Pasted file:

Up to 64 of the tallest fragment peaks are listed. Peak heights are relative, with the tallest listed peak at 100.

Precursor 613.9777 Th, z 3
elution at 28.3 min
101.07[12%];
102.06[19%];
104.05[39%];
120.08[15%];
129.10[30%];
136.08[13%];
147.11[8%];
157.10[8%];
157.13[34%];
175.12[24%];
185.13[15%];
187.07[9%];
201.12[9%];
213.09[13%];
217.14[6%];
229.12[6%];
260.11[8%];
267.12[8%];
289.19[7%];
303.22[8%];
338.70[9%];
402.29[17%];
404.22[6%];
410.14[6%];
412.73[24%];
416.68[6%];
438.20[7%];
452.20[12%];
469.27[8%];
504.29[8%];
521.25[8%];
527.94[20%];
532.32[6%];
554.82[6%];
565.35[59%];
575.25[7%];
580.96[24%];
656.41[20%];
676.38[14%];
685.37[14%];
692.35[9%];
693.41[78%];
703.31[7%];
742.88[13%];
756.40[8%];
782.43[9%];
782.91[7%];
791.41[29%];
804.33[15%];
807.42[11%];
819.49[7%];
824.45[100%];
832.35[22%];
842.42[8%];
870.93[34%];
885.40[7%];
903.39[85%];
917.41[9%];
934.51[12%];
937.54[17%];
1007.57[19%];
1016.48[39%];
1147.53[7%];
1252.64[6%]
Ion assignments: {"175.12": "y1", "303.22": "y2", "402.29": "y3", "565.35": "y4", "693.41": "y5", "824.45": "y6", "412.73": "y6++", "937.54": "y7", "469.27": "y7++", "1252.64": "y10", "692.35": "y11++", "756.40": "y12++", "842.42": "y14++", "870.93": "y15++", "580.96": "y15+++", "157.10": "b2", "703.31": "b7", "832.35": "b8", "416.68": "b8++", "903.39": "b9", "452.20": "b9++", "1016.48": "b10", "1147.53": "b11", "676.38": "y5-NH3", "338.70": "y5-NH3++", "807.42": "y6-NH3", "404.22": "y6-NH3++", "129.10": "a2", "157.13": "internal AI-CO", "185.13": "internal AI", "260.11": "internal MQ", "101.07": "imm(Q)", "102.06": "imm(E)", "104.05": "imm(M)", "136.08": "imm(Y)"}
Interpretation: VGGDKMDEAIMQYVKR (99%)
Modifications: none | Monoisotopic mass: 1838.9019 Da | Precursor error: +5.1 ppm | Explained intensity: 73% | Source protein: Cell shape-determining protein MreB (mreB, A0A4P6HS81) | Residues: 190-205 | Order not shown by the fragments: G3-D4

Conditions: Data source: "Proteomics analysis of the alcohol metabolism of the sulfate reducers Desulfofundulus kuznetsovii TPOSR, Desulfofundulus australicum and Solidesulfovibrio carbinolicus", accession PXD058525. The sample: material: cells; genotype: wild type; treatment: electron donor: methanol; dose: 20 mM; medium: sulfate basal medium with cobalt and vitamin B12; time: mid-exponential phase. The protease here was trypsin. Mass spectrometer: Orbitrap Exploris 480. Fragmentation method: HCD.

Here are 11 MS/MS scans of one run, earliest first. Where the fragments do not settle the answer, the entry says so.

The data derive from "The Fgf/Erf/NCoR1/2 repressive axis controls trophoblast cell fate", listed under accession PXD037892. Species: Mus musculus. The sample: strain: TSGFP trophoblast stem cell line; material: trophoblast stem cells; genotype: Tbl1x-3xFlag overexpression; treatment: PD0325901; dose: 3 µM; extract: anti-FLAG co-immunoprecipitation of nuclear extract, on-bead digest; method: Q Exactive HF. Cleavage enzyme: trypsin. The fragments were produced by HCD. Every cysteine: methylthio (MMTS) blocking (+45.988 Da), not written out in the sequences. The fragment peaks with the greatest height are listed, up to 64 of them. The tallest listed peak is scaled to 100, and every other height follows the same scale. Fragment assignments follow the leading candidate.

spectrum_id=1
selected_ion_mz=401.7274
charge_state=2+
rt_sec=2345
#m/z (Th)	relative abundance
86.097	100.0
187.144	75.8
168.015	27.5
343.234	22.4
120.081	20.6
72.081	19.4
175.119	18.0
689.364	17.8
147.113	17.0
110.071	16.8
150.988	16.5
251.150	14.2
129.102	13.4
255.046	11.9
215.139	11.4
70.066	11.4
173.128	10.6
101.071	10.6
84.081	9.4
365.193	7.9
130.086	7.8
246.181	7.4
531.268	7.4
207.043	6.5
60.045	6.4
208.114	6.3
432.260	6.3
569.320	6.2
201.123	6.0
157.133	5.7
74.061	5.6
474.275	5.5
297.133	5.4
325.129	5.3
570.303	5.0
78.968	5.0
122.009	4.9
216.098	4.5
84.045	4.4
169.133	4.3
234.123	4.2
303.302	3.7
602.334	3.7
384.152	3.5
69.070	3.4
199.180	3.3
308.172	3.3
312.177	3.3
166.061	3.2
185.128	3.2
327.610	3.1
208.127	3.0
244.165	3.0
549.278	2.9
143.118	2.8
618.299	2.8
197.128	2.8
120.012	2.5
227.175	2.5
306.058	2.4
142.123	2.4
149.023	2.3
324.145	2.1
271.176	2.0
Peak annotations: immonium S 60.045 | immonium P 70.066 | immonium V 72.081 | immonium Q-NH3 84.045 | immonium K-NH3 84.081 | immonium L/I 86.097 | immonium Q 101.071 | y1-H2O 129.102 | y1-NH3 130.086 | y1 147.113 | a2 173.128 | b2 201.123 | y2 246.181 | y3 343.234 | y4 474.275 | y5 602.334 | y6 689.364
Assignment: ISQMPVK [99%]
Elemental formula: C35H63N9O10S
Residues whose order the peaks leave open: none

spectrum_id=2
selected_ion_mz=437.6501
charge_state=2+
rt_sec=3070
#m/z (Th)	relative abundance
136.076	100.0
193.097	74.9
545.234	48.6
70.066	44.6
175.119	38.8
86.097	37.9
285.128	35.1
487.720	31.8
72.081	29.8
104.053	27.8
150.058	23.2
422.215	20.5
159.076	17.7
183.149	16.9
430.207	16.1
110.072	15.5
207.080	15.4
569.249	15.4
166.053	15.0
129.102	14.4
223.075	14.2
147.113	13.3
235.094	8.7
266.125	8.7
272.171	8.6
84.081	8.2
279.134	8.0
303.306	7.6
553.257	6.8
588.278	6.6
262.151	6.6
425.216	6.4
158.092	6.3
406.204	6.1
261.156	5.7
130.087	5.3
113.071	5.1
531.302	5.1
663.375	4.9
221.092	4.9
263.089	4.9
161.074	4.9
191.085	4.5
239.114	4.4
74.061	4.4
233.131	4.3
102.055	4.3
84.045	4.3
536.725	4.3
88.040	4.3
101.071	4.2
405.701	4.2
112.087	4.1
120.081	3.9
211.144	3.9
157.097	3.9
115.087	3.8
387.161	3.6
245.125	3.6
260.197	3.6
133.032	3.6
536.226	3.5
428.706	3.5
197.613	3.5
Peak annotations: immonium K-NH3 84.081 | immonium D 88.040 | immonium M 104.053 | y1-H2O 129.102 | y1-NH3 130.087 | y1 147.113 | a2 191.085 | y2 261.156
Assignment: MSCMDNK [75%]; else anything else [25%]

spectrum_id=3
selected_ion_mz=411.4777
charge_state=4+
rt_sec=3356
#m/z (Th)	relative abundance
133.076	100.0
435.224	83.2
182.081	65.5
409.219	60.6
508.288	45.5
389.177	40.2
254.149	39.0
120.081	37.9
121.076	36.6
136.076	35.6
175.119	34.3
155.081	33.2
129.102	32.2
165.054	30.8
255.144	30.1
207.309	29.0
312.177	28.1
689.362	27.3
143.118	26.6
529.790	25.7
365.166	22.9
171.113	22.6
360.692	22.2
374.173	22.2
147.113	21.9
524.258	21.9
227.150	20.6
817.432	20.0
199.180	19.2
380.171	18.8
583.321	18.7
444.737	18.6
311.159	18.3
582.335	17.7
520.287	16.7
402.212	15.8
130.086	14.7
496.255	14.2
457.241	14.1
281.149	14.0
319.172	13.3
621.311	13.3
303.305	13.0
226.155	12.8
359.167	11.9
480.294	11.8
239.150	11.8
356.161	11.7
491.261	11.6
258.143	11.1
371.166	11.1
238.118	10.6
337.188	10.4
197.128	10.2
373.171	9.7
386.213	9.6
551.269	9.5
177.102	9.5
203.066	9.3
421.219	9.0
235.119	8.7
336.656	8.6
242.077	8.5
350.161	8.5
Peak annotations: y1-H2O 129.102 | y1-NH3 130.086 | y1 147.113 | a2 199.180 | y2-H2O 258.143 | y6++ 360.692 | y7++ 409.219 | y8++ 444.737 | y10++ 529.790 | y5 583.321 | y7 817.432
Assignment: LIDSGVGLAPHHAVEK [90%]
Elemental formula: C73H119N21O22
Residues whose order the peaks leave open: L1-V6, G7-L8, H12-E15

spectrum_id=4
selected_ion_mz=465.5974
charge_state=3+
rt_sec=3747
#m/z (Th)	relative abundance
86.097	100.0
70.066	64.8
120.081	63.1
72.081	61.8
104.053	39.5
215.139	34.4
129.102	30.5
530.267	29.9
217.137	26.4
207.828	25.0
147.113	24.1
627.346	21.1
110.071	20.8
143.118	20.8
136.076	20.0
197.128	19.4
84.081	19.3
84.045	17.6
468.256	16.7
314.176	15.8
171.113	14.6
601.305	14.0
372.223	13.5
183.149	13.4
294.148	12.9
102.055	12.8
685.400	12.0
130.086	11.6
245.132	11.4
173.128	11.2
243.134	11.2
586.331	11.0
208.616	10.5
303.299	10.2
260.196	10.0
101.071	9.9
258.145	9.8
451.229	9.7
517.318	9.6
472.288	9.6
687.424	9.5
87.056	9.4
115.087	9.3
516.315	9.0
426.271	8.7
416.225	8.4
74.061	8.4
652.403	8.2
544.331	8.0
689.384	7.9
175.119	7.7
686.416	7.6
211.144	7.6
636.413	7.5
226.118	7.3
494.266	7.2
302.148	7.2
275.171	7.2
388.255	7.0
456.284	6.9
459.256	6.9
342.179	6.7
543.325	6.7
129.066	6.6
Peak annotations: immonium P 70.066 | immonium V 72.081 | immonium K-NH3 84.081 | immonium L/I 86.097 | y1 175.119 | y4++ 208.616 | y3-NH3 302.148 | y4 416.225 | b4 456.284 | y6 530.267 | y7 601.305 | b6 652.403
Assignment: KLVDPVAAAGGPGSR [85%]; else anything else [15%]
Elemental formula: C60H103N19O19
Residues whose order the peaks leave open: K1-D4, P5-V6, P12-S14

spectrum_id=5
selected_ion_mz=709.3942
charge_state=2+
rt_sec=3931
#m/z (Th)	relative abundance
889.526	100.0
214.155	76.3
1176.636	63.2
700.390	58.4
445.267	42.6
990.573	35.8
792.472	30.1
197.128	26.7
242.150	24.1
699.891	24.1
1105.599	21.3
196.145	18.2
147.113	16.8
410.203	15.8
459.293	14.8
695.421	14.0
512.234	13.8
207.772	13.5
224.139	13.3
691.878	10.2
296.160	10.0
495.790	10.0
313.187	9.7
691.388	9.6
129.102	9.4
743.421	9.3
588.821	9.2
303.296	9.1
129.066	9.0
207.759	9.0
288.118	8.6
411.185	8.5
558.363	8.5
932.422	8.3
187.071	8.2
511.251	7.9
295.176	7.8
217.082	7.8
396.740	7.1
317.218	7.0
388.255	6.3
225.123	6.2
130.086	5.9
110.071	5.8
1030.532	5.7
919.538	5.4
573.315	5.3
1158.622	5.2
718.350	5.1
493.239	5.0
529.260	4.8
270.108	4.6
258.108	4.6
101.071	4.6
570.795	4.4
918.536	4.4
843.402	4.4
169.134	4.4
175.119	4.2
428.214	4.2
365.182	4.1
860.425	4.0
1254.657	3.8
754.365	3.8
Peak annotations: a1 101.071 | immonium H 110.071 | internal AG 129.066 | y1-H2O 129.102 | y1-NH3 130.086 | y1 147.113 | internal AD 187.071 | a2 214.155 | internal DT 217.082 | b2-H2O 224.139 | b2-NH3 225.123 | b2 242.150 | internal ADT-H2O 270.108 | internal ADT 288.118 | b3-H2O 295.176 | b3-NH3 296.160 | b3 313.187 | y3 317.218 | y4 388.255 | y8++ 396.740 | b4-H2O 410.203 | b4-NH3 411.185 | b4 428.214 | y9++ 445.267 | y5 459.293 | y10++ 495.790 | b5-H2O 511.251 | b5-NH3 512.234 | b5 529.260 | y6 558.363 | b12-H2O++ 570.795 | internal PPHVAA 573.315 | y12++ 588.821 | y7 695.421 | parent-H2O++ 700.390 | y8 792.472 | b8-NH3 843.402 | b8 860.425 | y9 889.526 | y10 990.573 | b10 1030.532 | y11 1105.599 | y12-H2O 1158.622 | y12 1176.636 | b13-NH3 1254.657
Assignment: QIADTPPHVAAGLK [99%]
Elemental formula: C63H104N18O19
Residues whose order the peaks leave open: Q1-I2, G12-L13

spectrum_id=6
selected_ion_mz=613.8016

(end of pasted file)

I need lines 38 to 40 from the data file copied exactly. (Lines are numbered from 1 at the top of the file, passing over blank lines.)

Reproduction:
565.35[59%];
575.25[7%];
580.96[24%];